Topics: Orphans, Coming of Age, Love, Poverty, Wealth, Family, Revenge, Adventurous, Psychological, Dark, Melodramatic, Realism, Gothic, Victorian Era, England, and Bildungsroman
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But I couldn't remember much about it. I thought Pip did get his "great expectations," but I couldn't be sure. I rarely re-read books, and I wasn't planning to do so this time. I just wanted to refresh my familiarity with the plot for a book club. But he grabbed me from the first page. I couldn't put it down. The further I got into it, the less able I was to stop reading and go to sleep.
Re-reading the book was an eye-opener. There was so much more to it than I saw around age 13. So many rich characters, a plot that turns on how we choose to deceive ourselves, resolution that is not a modern-day "happy ending," although it feels as though it's the right and fitting working out of things.
And the way that just about every character is woven into the essence of the plot? Gosh, Dickens was a clever writer. He has had such an influence on the evolution of the novel that I suspect it's hard to fully appreciate his contributions.
I scanned some reviews in which people dismissed the book as a huge, boring snooze. Not surprisingly, they were young and bored to begin with. It's not a book best read in high school. In mid-life or beyond, we have perhaps more of the experience required to really understand it.
It's a terrific read.more
It's written in first person, which makes the young Pip's voice kind of endearing at first, particularly his observations about what he imagines his parents to be like, from seeing their gravestones, etc. Pip does get less likeable later on, due to his great expectations, but a lot of the other characters are interesting. If one doesn't get on with Pip, I should think there's some other character one can get interested in.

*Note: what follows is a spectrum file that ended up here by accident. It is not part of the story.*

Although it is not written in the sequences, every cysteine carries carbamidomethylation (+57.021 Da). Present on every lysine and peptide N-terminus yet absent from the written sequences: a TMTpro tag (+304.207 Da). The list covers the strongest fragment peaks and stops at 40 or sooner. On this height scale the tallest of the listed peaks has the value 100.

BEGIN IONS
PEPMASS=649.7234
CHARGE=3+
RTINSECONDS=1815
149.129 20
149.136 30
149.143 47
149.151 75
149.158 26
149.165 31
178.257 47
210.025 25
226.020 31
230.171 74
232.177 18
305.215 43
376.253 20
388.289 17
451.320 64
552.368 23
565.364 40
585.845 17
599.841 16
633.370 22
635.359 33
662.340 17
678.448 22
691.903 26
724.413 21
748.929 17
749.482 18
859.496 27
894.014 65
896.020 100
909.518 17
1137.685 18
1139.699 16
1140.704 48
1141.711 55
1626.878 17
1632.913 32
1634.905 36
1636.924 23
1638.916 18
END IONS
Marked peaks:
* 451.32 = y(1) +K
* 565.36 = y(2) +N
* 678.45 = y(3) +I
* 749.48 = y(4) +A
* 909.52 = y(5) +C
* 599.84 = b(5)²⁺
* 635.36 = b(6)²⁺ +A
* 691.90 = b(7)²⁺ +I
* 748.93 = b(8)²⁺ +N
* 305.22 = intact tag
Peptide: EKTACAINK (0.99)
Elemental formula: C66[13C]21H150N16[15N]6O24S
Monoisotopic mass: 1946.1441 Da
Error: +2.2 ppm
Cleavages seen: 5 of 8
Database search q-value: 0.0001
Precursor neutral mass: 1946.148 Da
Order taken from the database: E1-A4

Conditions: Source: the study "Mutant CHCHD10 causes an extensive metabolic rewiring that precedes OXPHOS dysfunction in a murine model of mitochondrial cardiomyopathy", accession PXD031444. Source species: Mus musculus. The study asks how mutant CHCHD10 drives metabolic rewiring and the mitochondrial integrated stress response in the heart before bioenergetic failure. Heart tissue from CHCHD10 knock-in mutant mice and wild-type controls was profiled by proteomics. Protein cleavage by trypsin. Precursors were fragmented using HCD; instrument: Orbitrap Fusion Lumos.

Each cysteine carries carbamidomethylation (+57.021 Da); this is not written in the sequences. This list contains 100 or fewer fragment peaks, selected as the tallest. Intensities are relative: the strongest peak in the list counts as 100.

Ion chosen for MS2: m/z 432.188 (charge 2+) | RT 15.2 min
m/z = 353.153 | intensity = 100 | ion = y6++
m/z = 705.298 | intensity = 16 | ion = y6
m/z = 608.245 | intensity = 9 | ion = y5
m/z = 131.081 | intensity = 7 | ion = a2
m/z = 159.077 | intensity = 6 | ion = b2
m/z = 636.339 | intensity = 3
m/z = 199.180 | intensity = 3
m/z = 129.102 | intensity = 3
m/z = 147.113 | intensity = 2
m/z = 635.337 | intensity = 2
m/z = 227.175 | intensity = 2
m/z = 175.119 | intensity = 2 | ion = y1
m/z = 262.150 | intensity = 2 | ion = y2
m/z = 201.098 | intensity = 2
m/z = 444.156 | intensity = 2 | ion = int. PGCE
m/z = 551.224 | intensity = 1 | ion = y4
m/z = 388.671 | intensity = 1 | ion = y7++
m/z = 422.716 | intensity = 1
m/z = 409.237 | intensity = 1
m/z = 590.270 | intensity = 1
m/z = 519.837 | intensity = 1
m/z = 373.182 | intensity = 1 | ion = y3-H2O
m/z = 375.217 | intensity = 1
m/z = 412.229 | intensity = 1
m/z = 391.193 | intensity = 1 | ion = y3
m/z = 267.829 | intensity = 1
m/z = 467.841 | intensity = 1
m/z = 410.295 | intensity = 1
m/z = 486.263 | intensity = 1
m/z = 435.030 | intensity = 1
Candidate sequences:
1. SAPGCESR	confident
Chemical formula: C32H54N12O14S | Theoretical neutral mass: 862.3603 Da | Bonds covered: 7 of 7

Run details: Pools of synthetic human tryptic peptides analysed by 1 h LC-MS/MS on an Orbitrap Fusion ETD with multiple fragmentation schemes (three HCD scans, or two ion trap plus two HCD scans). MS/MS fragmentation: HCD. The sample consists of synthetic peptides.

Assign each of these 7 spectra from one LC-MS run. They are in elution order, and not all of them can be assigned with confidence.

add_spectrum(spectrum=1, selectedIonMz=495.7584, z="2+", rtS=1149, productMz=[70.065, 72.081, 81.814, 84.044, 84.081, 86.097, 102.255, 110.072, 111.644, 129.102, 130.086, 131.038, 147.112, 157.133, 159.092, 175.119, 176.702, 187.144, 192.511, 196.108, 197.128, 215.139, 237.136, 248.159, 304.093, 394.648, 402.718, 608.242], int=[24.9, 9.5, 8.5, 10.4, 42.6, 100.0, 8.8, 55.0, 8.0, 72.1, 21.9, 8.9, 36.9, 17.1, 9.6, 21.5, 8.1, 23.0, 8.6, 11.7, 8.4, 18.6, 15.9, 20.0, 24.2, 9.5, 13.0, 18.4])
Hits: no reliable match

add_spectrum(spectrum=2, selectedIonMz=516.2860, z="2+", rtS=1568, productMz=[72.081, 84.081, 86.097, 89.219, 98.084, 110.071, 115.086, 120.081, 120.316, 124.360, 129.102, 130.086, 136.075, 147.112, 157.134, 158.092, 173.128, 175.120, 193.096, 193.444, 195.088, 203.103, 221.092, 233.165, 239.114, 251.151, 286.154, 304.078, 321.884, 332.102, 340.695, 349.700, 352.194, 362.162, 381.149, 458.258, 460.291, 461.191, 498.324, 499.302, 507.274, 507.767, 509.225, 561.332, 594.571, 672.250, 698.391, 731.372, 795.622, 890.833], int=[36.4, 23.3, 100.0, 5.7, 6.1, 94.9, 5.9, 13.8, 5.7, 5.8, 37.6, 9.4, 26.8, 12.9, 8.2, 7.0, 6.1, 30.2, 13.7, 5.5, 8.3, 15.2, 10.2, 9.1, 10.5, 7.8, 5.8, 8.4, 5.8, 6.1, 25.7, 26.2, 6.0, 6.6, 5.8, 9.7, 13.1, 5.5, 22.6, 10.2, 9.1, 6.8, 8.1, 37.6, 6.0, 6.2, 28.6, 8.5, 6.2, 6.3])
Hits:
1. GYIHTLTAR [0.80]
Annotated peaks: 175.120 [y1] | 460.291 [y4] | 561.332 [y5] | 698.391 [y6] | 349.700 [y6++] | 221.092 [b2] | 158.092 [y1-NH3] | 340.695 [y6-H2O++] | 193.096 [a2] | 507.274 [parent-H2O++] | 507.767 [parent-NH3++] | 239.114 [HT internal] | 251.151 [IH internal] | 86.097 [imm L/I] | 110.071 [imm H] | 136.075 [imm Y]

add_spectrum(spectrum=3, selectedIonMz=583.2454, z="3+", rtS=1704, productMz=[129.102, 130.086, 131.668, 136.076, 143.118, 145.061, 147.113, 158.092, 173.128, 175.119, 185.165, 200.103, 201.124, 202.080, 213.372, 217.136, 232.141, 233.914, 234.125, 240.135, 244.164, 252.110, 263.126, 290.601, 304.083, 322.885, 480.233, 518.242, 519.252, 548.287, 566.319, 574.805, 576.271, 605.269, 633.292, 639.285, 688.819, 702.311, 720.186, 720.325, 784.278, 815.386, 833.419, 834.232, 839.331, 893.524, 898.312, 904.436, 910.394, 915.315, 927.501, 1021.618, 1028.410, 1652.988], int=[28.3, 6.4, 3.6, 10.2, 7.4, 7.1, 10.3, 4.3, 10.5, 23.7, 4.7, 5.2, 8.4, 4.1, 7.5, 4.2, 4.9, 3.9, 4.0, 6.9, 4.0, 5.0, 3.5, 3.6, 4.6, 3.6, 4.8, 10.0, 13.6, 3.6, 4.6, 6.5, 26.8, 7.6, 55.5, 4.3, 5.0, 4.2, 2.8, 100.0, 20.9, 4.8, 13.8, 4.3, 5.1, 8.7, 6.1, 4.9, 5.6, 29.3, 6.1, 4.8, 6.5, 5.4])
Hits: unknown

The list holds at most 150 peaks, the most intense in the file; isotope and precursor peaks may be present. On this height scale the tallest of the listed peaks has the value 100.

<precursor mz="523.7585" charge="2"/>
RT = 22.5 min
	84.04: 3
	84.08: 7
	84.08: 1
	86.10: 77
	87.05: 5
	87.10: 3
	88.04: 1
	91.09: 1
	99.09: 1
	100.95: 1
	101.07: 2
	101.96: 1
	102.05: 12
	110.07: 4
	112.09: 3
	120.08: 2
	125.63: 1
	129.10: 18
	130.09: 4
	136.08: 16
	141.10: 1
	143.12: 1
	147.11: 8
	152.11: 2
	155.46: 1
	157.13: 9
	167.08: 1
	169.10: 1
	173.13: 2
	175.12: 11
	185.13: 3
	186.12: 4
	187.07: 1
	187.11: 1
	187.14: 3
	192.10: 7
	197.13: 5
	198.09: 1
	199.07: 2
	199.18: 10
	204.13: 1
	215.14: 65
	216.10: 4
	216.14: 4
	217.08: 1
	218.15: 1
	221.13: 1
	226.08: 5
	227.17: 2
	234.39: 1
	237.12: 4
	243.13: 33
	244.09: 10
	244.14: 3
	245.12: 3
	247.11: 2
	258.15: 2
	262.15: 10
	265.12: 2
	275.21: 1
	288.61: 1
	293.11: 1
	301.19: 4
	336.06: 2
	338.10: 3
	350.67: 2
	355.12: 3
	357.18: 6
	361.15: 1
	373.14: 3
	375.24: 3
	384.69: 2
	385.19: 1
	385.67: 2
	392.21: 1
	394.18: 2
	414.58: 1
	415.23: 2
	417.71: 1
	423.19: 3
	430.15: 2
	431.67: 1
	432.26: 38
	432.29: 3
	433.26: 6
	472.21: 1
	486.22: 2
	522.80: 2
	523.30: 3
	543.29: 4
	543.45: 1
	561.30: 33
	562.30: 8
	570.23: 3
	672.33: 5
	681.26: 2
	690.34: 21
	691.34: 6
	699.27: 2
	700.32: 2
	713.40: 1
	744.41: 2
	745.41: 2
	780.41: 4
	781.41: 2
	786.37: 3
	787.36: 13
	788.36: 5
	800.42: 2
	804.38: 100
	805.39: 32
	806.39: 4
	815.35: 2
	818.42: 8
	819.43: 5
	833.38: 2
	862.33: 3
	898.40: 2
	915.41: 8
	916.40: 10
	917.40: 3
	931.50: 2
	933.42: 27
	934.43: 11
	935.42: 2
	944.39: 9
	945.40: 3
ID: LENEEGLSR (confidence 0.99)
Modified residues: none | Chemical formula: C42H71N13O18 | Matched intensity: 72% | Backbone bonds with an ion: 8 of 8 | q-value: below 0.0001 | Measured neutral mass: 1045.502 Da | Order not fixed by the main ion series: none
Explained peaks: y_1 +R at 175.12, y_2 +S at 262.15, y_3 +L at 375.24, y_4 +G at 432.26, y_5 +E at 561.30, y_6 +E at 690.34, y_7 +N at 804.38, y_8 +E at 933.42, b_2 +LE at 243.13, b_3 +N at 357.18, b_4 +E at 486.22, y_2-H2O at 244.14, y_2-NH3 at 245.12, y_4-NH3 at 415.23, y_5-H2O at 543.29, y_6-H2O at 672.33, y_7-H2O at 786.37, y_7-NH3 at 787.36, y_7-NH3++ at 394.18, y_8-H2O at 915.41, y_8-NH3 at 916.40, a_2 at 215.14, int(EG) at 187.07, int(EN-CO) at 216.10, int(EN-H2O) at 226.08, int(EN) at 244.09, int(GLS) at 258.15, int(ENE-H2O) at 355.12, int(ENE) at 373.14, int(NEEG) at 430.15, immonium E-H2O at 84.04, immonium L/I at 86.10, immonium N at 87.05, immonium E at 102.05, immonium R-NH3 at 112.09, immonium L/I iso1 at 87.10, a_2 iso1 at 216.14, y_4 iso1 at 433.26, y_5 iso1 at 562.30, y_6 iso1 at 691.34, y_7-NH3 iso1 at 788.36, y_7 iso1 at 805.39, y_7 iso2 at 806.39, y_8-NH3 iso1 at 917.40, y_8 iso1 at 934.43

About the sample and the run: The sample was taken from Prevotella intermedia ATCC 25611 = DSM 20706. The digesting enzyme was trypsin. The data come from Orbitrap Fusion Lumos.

I found the characters the strongest thing in this book, while some of the writing felt like filler. Not too much so, but some. The characters, however, were strong -- strange, some of them, and others loveable. Or both. All the imagery that surrounds Miss Havisham sticks really strongly in my mind; I wanted to hug Herbert a lot; Mr Wemmick was fun, with his secret castle and his strong division between work and home. I was surprised at how fond I got of Magwitch, too, but he turns out to be a more sympathetic and sweet character than you'd expect.
The two endings are interesting. I think I prefer the one in my edition, which I believe is the second one -- the happier one. It reads better, and less like a last minute thought, giving a bit more resolution.more